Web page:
The Davisville Naval Construction Battalion Center (Davisville NCBC) site is located 18 miles south of Providence, Rhode Island and includes 1,500 acres along the Narragansett Bay. From 1951 to 1994, Davisville NCBC provided mobilization support to naval construction forces. Operations and waste disposal practices at the site resulted in widespread soil and ground water contamination as well as surface water contamination of nearby Allen Harbor. In 1989, EPA added the site to the National Priorities List (NPL). The base on site closed in 1994, and the Base Realignment and Closure Act (BRAC) is addressing cleanup activities. In September 1997, the Rhode Island Port Authority, now called the Quonset-Davisville Redevelopment Corporation, leased about 704 acres of the site. Subsequently, Quonset-Davisville Redevelopment Corporation has sold or conveyed the acreage through a Maritime Public Benefit Conveyance with 367 acres currently left in the lease. Further study is underway for this leased acreage. In May 2000, the Town of North Kingstown received 189 acres of the site through a Public Benefit Conveyance for use as a park. Restrictions on building construction are in place for the area over the ground water plume. In 2003, a Public Benefit Conveyance gave an additional 15 acres of the site to the Town of North Kingstown for use as a park. Restrictions limit the site to recreational use only and include appropriate land use requirements to ensure the landfill cap is not damaged.
Updated 1/2013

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Newport Naval Education & Training Center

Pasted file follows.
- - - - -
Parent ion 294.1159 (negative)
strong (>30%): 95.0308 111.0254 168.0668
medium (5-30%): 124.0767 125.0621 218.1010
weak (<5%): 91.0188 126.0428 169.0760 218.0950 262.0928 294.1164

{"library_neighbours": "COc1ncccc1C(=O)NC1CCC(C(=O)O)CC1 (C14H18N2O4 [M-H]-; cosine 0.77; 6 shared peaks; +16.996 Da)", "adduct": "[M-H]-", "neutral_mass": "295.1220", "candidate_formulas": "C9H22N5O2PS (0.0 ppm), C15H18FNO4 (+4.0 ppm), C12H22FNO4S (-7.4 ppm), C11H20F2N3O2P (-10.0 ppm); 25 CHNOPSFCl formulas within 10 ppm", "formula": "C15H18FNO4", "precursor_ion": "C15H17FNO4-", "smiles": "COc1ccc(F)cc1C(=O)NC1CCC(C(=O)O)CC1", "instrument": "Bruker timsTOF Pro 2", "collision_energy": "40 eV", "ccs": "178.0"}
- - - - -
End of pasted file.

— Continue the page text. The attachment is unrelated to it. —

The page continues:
The 1,063-acre Newport Naval Education & Training Center Superfund site is located in Newport, Middletown, Portsmouth and Jamestown, Rhode Island. Starting in 1900, the U.S Navy used the site as a refueling depot. From 1955 to the mid-1970s, an 11-acre portion of the site along the shore of Narrangansett Bay, known as McAllister Point Landfill, accepted wastes. The accepted wastes consisted mostly of domestic refuse, acids, solvents, paint and waste oil. Improper disposal activities at the site resulted in the contamination of ground water and soil. EPA listed the site on the National Priorities List (NPL) in 1989. Cleanup activities include tank removal, ground water treatment, landfill capping, contaminated marine sediment removal, off-site eelgrass restoration, and ground water and sediment monitoring. The U.S. Navy is investigating contamination in at several areas for cleanup, including Derecktor Shipyard (both onshore and offshore), Gould Island, five large tank farms and Carr Point. The U.S. Navy continues to operate the site as a naval base.